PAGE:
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PH 121 9.3-9.4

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Richard Datwyler

on 8 June 2018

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Transcript of PH 121 9.3-9.4

Linear momentum
By definition linear momentum is the mass times
the velocity.
Momentum can be thought
of as 'moving' inertia
This says that some force acting
in a given amount of time, will change
my momentum.
This force happening over a period of time is special.
We call it an impulse
Consider the following collision
A from B
B from A
This says that initial
Momentum equals final
Stated nicely:
The total momentum of an isolated
system of objects remains constant.

impulse-momentum theorem
Now this was a nice example of linear
system. The text then jumps into a nice
discussion on multiple dimensions.

Which then proves that:
The total momentum of an isolated
system is constant, and interactions inside
the system do not change to total momentum.

no change when multiple dimensions are

When doing these type of problems
remember to:
choose an isolated system (if possible)
if not, choose a section of the problem that is isolated and break it into parts
think of the problem as before and after parts
REMEMBER vectors

Consider the following examples.
There are two main types of collisions
Elastic & Inelastic

We will address only inelastic in this
chapter and get to elastic after we have
discussed energy.

Inelastic collisions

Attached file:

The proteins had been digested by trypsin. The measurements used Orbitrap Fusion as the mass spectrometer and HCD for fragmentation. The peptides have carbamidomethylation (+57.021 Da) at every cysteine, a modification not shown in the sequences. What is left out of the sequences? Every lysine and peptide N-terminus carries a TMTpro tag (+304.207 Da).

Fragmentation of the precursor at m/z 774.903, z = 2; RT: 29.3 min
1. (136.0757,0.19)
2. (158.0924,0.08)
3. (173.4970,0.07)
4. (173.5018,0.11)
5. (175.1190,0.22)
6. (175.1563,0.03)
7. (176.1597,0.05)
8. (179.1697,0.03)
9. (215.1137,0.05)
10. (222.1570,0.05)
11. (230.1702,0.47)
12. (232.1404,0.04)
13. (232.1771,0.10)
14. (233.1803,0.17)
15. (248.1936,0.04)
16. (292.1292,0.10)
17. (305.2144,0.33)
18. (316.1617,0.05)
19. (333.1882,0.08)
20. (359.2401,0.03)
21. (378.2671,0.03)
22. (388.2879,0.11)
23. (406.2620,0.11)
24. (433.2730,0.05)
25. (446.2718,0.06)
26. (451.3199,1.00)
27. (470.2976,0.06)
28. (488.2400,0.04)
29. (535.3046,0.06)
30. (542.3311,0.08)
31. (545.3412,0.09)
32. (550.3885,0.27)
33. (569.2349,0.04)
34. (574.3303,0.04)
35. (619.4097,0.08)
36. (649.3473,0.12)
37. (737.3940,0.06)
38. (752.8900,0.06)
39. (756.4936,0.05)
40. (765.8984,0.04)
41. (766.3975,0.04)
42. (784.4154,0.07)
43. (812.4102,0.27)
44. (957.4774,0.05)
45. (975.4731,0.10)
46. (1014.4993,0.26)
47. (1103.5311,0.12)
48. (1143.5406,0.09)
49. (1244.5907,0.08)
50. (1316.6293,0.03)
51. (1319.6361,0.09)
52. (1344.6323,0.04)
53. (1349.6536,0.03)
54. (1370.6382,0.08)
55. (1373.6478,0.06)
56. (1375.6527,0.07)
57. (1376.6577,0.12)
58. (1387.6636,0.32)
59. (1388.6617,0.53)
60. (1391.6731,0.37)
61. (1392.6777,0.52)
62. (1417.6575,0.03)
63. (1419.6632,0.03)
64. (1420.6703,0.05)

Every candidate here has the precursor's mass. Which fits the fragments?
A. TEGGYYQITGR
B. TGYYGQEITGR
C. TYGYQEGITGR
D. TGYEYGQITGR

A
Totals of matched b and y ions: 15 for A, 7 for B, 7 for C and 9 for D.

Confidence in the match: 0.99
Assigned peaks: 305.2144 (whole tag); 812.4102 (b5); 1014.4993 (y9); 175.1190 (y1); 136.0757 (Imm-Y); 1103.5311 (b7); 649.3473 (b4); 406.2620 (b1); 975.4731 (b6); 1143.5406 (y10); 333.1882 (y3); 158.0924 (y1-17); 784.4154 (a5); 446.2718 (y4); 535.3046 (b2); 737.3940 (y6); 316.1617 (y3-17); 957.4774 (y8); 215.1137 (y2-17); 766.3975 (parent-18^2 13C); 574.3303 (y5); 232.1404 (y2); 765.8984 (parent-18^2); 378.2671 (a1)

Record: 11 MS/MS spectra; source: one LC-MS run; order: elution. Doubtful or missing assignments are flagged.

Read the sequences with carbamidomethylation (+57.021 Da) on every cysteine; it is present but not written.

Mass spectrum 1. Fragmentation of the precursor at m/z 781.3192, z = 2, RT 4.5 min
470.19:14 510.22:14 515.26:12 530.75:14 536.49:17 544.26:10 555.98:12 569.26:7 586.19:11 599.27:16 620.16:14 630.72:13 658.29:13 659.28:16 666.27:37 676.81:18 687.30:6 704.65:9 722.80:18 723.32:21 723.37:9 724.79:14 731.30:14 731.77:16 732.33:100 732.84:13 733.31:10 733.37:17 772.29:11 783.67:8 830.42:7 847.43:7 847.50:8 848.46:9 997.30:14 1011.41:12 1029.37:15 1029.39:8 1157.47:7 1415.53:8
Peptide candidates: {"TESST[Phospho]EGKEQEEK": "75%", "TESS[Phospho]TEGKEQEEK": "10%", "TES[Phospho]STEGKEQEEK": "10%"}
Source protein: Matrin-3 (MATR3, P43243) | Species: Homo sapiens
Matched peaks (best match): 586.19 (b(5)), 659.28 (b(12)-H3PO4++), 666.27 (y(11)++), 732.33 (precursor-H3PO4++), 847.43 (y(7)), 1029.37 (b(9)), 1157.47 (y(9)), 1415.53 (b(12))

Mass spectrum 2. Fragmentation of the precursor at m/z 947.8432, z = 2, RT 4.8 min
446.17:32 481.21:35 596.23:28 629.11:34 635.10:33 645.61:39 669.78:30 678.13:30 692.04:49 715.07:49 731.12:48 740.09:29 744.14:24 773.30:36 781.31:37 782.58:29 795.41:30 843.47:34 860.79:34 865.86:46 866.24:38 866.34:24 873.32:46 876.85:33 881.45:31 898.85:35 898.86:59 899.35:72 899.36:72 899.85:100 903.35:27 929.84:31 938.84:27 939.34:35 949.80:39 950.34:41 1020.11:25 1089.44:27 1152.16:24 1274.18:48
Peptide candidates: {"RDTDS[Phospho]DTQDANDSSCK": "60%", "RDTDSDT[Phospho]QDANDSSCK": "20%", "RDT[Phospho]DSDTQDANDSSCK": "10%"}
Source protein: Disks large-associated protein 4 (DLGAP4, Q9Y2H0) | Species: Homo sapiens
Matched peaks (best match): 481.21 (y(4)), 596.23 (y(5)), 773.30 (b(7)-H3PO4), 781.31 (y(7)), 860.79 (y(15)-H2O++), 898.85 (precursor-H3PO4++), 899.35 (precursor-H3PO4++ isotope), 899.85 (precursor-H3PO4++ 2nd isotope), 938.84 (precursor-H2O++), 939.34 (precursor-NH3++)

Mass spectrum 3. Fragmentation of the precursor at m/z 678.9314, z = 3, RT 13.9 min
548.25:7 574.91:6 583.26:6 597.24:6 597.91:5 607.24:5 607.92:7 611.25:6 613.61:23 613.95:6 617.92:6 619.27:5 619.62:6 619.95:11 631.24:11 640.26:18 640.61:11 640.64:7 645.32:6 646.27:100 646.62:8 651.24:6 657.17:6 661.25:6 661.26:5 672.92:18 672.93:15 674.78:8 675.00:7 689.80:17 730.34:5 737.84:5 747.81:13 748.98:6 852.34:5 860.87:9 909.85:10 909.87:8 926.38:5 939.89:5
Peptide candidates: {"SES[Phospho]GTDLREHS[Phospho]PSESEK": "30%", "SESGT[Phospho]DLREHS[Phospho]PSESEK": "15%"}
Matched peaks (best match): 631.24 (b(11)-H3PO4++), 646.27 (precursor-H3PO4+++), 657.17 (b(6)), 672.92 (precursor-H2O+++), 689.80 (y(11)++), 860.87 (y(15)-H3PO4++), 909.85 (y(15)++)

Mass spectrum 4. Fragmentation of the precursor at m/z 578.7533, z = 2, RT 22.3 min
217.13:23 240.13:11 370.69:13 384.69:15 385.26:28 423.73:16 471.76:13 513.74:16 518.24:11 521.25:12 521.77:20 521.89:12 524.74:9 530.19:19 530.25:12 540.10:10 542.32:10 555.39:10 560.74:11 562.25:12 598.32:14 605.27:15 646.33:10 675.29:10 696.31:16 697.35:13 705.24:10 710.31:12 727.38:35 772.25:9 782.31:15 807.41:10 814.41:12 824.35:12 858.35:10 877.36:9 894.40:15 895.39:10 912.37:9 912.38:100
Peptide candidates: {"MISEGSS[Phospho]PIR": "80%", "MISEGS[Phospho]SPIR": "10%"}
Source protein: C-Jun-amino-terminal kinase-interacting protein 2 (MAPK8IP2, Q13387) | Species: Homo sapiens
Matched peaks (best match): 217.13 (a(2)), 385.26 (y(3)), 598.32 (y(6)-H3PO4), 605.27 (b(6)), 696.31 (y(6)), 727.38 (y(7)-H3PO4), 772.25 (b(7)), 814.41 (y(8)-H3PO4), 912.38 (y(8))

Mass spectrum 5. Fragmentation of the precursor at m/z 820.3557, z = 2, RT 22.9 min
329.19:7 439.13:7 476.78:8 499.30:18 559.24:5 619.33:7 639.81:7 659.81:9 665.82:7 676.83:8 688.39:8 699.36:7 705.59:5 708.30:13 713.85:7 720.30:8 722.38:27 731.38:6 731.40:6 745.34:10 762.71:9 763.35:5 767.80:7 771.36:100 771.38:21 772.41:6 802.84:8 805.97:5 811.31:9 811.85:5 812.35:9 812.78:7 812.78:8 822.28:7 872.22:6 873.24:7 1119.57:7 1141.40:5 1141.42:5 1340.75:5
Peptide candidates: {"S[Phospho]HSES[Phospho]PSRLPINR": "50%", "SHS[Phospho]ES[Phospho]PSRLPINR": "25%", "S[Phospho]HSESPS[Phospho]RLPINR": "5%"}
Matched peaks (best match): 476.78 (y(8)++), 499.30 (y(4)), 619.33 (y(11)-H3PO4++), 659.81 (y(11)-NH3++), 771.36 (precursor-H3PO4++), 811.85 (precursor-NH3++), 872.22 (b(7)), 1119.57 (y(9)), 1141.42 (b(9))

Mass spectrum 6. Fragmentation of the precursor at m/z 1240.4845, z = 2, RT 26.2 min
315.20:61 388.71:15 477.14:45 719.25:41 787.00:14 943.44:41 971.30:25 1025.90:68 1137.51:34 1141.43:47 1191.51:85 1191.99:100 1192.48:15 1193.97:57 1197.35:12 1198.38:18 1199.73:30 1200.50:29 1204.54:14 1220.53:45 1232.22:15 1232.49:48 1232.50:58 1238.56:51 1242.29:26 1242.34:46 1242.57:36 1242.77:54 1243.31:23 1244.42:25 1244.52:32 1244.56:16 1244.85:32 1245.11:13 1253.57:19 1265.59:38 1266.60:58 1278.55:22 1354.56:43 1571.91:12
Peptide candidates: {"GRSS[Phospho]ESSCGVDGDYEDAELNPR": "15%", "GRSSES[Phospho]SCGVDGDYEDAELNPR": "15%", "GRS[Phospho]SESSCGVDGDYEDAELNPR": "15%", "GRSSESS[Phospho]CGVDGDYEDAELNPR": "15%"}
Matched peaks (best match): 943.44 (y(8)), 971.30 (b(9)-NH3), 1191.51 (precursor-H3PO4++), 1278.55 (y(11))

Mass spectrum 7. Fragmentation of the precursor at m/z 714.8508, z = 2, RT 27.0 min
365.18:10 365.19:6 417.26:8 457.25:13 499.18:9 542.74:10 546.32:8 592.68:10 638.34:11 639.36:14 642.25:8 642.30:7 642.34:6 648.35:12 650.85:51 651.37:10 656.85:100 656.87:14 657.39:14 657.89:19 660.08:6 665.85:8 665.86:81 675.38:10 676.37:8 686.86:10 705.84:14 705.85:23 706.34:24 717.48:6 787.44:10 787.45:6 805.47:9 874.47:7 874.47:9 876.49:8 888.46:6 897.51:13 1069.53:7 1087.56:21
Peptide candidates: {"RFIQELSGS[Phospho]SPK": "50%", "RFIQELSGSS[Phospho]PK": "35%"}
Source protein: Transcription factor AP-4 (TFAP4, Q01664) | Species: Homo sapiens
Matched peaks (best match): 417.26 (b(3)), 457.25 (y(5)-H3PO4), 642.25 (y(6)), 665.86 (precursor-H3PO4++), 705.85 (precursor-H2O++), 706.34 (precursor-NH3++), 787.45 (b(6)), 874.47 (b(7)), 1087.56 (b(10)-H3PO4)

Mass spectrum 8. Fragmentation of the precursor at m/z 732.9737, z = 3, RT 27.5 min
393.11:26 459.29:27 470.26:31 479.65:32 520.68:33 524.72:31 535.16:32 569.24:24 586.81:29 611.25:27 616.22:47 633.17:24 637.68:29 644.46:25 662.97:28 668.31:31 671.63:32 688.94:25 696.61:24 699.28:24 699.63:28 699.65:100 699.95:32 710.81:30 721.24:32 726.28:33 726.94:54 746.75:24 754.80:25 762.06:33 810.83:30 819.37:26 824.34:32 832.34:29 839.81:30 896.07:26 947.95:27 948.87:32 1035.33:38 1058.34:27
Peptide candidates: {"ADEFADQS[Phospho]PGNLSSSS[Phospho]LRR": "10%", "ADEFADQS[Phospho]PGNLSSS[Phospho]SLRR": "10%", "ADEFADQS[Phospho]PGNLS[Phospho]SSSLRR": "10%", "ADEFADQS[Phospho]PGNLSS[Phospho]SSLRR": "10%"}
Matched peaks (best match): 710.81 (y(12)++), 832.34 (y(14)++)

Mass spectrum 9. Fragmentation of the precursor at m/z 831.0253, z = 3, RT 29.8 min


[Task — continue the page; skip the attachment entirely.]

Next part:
When we looked at the tennis ball and racket
we noted that the ball and the springs were

In all collisions there is a compression of atoms.
And as we have mentioned before atoms
are bound to each other through electromagnetic
interactions, that act like little springs
or elastics.

If a collision is elastic these springs bounce back.

If it is inelastic the springs do not.

A perfectly inelastic collision is when the objects
'stick' together after the collision.

We usually consider clay balls, or snow balls, or
car crashes, or trains coupling, etc

When they collide they stick to each other and
gain a common final velocity.

If equal masses of clay are considered
and initially they are moving at
the same speed in a head on collision
what will there final velocities be?
A. the negative of their initial speeds
B. depends on the time of the collision
C. Zero

If an average Force of 500 N acts on a stationary mass for a duration of 0.002 s
What is the momentum of the mass after the collision?
A. 0.1 N s
B. 1.0 N s
C. 10 N s

"Why does the block c move faster than block a if the ball transferred all of it's energy into block a and saved some for it's rebound with block c?"
"Would you mind going over some of the equations needed to solve questions from this and the previous section?"
"could you explain how in order to be a perfectly inelastic collision the masses stick together?"
"I don't understand the equations given on page 228. Can you go over them?"
"how can you have a perfectly inelastic collision?"
"how do you choose the system to apply conservation of momentum for a problem?"
A glider and passenger with a mass of 680 kg is gliding horizontally through the air at 30 m/s when a 60 kg skydiver drops out by releasing his grip on the glider. What is the velocity just after the skydivers lets go?
30 m/s
A 10,000 kg railroad car is rolling at 2.0 m/s when a 4000 kg load of gravel is suddenly dropped in. What is the car's speed just after the gravel is loaded?
1.43 m/s
A 1500 kg car rolling at 2.0 m/s you would like to stop the car by firing a 10 kg blob of sticky clay at it. how fast should you fire the clay?
300 m/s
A 50 gram bullet shot with a speed of 200 m/s hits a 2.5 kg block at rest.
If the bullet is trapped in the block, how fast do they move after the collision?
If the bullet emerges with a speed of 75 m/s, how fast is the block moving after the bullet comes out?
3.92 m/s
2.5 m/s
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